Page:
Sometimes, young couples face challenges in conceiving a child, whether due to partner incompatibility or various health issues. When conventional methods fail, resorting to in vitro fertilization (IVF) becomes a last resort. However, not everyone can afford the expensive procedure, leading some couples to incur debts for the sake of the joy of parenthood. Even then, success is not guaranteed, and the use of donor cells is not always fruitful.
In this instance, my friend, as usual, went to work. A call from the maternity ward summoned an entire team. The expectant mother arrived at the department with her mother, mother-in-law, and legal husband. It was her first childbirth—a result of IVF—after natural pregnancies ended in miscarriages.
They had a baby. The child was healthy, with only a defect in the legs—feet turned inward, correctable through surgery. While the operation was costly, they managed to secure funds through IVF. Upon learning of the diagnosis, the father erupted in anger in the middle of the intensive care unit. He refused to hold the child, telling the doctors to take away that monster. The laboring woman was in tears, and stress-induced bleeding ensued.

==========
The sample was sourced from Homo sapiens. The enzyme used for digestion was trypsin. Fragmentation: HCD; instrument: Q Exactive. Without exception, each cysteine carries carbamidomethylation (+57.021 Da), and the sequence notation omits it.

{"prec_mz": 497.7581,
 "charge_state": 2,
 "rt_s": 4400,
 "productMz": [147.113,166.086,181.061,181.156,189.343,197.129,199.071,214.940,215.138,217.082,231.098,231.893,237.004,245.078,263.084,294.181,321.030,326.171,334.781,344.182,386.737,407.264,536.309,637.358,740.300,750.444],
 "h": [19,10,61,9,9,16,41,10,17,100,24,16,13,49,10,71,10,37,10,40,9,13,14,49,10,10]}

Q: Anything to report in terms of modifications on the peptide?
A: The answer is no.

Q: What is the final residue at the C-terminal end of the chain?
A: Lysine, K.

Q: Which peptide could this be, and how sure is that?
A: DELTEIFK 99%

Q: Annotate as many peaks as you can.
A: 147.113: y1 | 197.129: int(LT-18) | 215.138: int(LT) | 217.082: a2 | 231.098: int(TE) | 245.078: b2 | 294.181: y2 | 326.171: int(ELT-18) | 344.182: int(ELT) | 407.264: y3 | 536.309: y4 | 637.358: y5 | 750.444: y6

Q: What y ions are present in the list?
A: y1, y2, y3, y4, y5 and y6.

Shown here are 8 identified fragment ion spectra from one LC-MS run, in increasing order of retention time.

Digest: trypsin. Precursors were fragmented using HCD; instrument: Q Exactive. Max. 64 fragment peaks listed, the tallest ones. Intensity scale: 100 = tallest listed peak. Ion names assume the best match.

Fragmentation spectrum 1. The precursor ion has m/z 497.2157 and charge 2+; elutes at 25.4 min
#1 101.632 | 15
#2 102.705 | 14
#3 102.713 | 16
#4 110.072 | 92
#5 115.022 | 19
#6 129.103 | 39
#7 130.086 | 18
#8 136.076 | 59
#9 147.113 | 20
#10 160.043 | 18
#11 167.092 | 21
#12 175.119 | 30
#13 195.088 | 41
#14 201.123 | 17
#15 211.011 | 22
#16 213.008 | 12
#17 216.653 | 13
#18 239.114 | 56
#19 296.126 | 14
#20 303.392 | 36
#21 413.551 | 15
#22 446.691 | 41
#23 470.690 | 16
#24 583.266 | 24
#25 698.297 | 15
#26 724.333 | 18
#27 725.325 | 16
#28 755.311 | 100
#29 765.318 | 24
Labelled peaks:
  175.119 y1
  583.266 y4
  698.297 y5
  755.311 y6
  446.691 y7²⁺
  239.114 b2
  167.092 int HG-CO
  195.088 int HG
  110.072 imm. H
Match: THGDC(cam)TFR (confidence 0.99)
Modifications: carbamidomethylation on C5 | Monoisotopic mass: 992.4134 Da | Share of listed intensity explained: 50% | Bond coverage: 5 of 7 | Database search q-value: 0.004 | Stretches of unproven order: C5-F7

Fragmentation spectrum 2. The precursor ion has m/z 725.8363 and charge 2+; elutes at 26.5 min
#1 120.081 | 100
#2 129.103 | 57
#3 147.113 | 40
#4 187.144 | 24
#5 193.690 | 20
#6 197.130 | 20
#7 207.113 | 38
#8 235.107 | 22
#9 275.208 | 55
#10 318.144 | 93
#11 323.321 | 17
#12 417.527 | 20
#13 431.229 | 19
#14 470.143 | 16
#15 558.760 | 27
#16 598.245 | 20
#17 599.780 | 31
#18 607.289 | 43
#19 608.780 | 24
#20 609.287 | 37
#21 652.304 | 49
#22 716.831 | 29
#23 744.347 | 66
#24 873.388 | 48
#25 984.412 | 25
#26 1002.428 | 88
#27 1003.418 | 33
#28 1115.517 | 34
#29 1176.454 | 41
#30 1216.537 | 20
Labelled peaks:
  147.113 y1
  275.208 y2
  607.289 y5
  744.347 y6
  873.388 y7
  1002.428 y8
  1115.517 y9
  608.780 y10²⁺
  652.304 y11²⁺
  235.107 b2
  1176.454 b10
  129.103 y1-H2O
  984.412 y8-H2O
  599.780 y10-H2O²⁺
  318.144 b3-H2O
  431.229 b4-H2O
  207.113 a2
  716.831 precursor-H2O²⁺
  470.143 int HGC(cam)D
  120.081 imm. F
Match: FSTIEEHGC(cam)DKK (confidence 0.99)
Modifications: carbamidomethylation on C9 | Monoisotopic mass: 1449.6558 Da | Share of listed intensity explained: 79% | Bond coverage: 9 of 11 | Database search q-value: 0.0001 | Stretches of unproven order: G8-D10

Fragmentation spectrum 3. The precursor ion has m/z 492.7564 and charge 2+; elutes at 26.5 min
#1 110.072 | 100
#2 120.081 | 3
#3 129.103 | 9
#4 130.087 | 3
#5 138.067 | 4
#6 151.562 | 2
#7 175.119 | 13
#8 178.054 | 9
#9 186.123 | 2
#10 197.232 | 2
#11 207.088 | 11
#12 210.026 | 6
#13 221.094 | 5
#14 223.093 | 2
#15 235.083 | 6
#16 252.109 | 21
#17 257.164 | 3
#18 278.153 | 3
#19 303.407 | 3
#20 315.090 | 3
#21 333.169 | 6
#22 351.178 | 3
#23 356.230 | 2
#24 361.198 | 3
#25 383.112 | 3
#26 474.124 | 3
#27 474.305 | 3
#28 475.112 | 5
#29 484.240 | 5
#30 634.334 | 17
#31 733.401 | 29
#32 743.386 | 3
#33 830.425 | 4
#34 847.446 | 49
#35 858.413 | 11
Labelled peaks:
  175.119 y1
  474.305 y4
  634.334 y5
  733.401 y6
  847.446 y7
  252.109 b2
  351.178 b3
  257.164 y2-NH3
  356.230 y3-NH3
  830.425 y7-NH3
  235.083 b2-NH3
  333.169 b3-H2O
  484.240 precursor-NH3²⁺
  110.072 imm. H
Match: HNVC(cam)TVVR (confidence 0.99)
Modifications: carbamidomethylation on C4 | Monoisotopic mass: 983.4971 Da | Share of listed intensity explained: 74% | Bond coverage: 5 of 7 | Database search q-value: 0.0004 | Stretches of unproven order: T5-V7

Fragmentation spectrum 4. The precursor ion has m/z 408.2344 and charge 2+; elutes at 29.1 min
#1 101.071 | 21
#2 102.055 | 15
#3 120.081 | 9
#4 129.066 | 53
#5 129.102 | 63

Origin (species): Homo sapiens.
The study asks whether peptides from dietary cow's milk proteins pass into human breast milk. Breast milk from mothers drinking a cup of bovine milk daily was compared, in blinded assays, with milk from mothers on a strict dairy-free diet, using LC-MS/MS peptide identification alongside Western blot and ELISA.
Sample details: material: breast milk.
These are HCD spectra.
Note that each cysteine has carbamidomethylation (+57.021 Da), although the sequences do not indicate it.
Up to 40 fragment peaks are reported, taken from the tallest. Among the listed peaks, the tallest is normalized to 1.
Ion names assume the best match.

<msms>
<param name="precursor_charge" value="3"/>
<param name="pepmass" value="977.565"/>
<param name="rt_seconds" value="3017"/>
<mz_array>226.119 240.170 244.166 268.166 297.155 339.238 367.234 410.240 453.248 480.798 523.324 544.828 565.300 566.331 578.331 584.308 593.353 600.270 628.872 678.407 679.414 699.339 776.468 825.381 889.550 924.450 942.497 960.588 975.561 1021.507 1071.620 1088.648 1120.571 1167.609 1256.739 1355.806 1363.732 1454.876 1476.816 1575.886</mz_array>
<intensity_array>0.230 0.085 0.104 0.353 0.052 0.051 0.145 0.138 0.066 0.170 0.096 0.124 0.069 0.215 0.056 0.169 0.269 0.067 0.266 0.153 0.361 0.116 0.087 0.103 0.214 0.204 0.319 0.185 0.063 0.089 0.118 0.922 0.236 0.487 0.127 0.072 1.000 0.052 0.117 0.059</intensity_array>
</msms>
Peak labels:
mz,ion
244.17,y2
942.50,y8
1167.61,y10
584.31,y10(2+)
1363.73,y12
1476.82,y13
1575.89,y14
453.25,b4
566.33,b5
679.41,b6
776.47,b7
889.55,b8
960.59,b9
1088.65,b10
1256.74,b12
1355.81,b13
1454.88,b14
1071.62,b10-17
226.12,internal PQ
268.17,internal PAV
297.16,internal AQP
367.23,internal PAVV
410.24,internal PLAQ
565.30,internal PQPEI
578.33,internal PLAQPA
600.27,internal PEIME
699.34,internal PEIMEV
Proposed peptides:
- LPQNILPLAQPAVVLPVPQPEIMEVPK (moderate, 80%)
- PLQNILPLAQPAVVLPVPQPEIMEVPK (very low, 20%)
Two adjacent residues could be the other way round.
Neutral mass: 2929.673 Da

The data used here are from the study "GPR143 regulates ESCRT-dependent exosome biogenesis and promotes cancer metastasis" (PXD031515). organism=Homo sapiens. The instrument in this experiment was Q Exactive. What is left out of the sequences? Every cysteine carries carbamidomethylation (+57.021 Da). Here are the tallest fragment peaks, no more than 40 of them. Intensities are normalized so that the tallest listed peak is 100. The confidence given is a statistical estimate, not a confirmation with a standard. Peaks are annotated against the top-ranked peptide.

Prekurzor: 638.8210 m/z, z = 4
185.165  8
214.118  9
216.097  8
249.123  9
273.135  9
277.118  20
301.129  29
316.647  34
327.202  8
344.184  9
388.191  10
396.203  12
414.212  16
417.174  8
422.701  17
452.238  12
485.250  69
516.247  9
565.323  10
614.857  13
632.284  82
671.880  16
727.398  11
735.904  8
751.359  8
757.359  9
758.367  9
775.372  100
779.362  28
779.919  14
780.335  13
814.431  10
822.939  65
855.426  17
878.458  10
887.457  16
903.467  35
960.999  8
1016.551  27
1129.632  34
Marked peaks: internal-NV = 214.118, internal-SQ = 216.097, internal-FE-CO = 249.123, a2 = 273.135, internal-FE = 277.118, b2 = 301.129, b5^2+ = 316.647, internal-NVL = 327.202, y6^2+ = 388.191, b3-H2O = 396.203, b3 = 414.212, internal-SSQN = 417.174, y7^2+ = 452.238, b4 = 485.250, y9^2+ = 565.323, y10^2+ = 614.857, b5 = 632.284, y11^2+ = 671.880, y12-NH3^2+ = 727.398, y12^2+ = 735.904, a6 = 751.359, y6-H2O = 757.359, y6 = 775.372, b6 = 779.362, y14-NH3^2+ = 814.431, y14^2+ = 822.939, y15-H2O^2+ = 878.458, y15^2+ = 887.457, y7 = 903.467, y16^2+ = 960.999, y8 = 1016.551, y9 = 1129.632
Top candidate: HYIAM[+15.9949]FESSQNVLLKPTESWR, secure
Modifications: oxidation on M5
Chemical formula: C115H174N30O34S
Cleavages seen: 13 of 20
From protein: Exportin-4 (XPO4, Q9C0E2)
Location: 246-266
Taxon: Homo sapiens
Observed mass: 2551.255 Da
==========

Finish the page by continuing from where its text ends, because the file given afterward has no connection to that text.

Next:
The grandparents and the father decided to abandon the daughter, leaving the mother devastated. She had endured so much torment only to see her healthy baby rejected. The father was fuming, and no one could calm him down. He confronted the medical staff but refused even to look at the child.
A few days later, the laboring woman’s mother called and urged them to reconsider. The doctor inquired about the father’s condition, and the woman admitted that he had quietly filed for divorce the next day.